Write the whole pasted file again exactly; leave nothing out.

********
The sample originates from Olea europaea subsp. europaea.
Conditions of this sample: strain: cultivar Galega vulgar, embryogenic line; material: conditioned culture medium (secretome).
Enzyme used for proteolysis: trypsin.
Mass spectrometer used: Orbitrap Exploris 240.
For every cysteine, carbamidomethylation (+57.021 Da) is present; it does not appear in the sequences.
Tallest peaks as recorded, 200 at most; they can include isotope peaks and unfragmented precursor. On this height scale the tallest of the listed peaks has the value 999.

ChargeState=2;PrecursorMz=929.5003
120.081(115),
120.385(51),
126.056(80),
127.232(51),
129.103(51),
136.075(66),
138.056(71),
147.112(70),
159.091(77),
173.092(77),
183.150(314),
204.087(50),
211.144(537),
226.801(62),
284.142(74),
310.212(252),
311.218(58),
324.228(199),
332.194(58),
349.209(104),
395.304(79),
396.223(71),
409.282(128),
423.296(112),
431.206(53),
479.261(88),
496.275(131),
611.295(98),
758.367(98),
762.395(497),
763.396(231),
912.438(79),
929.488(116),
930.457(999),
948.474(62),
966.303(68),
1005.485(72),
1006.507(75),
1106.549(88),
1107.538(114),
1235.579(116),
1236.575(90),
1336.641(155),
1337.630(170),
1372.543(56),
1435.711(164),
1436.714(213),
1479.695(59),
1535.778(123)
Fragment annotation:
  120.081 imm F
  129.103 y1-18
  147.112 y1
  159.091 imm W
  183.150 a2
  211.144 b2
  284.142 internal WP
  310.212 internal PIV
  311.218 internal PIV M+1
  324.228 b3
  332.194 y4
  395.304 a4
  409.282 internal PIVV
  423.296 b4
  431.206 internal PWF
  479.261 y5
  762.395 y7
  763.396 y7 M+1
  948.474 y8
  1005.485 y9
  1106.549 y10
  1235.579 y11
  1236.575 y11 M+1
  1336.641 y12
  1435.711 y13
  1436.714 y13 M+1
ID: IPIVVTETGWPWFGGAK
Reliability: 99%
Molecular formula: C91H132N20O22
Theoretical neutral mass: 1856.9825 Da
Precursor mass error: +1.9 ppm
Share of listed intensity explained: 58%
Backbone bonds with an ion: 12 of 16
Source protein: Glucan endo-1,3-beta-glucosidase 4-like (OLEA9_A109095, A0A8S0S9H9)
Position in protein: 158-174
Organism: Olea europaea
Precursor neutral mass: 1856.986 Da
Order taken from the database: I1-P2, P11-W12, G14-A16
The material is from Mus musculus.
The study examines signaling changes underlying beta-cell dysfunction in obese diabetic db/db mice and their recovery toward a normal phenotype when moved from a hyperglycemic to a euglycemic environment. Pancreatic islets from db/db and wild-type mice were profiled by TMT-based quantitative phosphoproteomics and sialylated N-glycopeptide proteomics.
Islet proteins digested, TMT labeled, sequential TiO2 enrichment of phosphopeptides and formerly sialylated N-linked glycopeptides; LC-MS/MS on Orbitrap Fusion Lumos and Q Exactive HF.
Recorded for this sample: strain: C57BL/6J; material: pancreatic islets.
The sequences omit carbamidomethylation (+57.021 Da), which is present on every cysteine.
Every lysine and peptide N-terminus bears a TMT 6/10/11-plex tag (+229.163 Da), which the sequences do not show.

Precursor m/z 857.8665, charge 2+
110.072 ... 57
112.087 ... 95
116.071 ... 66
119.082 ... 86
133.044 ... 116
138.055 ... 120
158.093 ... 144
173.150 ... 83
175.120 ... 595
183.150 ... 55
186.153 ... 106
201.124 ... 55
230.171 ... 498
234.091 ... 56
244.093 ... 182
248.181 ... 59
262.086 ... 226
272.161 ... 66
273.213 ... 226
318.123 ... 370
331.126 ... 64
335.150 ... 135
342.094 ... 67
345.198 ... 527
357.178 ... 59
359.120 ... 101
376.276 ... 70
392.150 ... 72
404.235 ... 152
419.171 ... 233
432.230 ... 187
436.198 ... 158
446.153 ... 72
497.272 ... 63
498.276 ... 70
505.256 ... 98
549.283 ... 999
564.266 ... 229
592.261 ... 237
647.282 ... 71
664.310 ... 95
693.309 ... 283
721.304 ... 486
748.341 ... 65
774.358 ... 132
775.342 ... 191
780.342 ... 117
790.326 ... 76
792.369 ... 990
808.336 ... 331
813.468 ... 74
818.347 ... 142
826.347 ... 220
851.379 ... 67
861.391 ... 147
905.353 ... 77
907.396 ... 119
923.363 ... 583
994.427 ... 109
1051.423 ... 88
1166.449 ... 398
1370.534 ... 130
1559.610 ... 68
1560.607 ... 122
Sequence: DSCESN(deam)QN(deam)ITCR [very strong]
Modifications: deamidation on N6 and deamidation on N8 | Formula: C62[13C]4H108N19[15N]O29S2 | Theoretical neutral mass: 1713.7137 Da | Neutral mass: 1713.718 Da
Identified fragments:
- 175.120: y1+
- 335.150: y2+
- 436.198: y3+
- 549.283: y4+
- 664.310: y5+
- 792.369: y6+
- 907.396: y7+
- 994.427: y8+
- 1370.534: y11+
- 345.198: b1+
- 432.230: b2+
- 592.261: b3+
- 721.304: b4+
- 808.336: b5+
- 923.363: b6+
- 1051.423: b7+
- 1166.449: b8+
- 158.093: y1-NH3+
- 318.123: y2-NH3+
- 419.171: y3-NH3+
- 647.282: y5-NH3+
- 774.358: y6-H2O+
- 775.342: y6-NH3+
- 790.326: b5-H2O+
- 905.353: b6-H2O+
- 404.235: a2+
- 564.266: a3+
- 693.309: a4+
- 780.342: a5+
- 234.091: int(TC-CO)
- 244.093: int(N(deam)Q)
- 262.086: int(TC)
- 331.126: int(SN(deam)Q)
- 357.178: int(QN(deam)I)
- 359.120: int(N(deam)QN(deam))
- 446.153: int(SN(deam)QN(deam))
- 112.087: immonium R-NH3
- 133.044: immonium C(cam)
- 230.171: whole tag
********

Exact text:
The sample originates from Olea europaea subsp. europaea.
Conditions of this sample: strain: cultivar Galega vulgar, embryogenic line; material: conditioned culture medium (secretome).
Enzyme used for proteolysis: trypsin.
Mass spectrometer used: Orbitrap Exploris 240.
For every cysteine, carbamidomethylation (+57.021 Da) is present; it does not appear in the sequences.
Tallest peaks as recorded, 200 at most; they can include isotope peaks and unfragmented precursor. On this height scale the tallest of the listed peaks has the value 999.

ChargeState=2;PrecursorMz=929.5003
120.081(115),
120.385(51),
126.056(80),
127.232(51),
129.103(51),
136.075(66),
138.056(71),
147.112(70),
159.091(77),
173.092(77),
183.150(314),
204.087(50),
211.144(537),
226.801(62),
284.142(74),
310.212(252),
311.218(58),
324.228(199),
332.194(58),
349.209(104),
395.304(79),
396.223(71),
409.282(128),
423.296(112),
431.206(53),
479.261(88),
496.275(131),
611.295(98),
758.367(98),
762.395(497),
763.396(231),
912.438(79),
929.488(116),
930.457(999),
948.474(62),
966.303(68),
1005.485(72),
1006.507(75),
1106.549(88),
1107.538(114),
1235.579(116),
1236.575(90),
1336.641(155),
1337.630(170),
1372.543(56),
1435.711(164),
1436.714(213),
1479.695(59),
1535.778(123)
Fragment annotation:
  120.081 imm F
  129.103 y1-18
  147.112 y1
  159.091 imm W
  183.150 a2
  211.144 b2
  284.142 internal WP
  310.212 internal PIV
  311.218 internal PIV M+1
  324.228 b3
  332.194 y4
  395.304 a4
  409.282 internal PIVV
  423.296 b4
  431.206 internal PWF
  479.261 y5
  762.395 y7
  763.396 y7 M+1
  948.474 y8
  1005.485 y9
  1106.549 y10
  1235.579 y11
  1236.575 y11 M+1
  1336.641 y12
  1435.711 y13
  1436.714 y13 M+1
ID: IPIVVTETGWPWFGGAK
Reliability: 99%
Molecular formula: C91H132N20O22
Theoretical neutral mass: 1856.9825 Da
Precursor mass error: +1.9 ppm
Share of listed intensity explained: 58%
Backbone bonds with an ion: 12 of 16
Source protein: Glucan endo-1,3-beta-glucosidase 4-like (OLEA9_A109095, A0A8S0S9H9)
Position in protein: 158-174
Organism: Olea europaea
Precursor neutral mass: 1856.986 Da
Order taken from the database: I1-P2, P11-W12, G14-A16
The material is from Mus musculus.
The study examines signaling changes underlying beta-cell dysfunction in obese diabetic db/db mice and their recovery toward a normal phenotype when moved from a hyperglycemic to a euglycemic environment. Pancreatic islets from db/db and wild-type mice were profiled by TMT-based quantitative phosphoproteomics and sialylated N-glycopeptide proteomics.
Islet proteins digested, TMT labeled, sequential TiO2 enrichment of phosphopeptides and formerly sialylated N-linked glycopeptides; LC-MS/MS on Orbitrap Fusion Lumos and Q Exactive HF.
Recorded for this sample: strain: C57BL/6J; material: pancreatic islets.
The sequences omit carbamidomethylation (+57.021 Da), which is present on every cysteine.
Every lysine and peptide N-terminus bears a TMT 6/10/11-plex tag (+229.163 Da), which the sequences do not show.

Precursor m/z 857.8665, charge 2+
110.072 ... 57
112.087 ... 95
116.071 ... 66
119.082 ... 86
133.044 ... 116
138.055 ... 120
158.093 ... 144
173.150 ... 83
175.120 ... 595
183.150 ... 55
186.153 ... 106
201.124 ... 55
230.171 ... 498
234.091 ... 56
244.093 ... 182
248.181 ... 59
262.086 ... 226
272.161 ... 66
273.213 ... 226
318.123 ... 370
331.126 ... 64
335.150 ... 135
342.094 ... 67
345.198 ... 527
357.178 ... 59
359.120 ... 101
376.276 ... 70
392.150 ... 72
404.235 ... 152
419.171 ... 233
432.230 ... 187
436.198 ... 158
446.153 ... 72
497.272 ... 63
498.276 ... 70
505.256 ... 98
549.283 ... 999
564.266 ... 229
592.261 ... 237
647.282 ... 71
664.310 ... 95
693.309 ... 283
721.304 ... 486
748.341 ... 65
774.358 ... 132
775.342 ... 191
780.342 ... 117
790.326 ... 76
792.369 ... 990
808.336 ... 331
813.468 ... 74
818.347 ... 142
826.347 ... 220
851.379 ... 67
861.391 ... 147
905.353 ... 77
907.396 ... 119
923.363 ... 583
994.427 ... 109
1051.423 ... 88
1166.449 ... 398
1370.534 ... 130
1559.610 ... 68
1560.607 ... 122
Sequence: DSCESN(deam)QN(deam)ITCR [very strong]
Modifications: deamidation on N6 and deamidation on N8 | Formula: C62[13C]4H108N19[15N]O29S2 | Theoretical neutral mass: 1713.7137 Da | Neutral mass: 1713.718 Da
Identified fragments:
- 175.120: y1+
- 335.150: y2+
- 436.198: y3+
- 549.283: y4+
- 664.310: y5+
- 792.369: y6+
- 907.396: y7+
- 994.427: y8+
- 1370.534: y11+
- 345.198: b1+
- 432.230: b2+
- 592.261: b3+
- 721.304: b4+
- 808.336: b5+
- 923.363: b6+
- 1051.423: b7+
- 1166.449: b8+
- 158.093: y1-NH3+
- 318.123: y2-NH3+
- 419.171: y3-NH3+
- 647.282: y5-NH3+
- 774.358: y6-H2O+
- 775.342: y6-NH3+
- 790.326: b5-H2O+
- 905.353: b6-H2O+
- 404.235: a2+
- 564.266: a3+
- 693.309: a4+
- 780.342: a5+
- 234.091: int(TC-CO)
- 244.093: int(N(deam)Q)
- 262.086: int(TC)
- 331.126: int(SN(deam)Q)
- 357.178: int(QN(deam)I)
- 359.120: int(N(deam)QN(deam))
- 446.153: int(SN(deam)QN(deam))
- 112.087: immonium R-NH3
- 133.044: immonium C(cam)
- 230.171: whole tag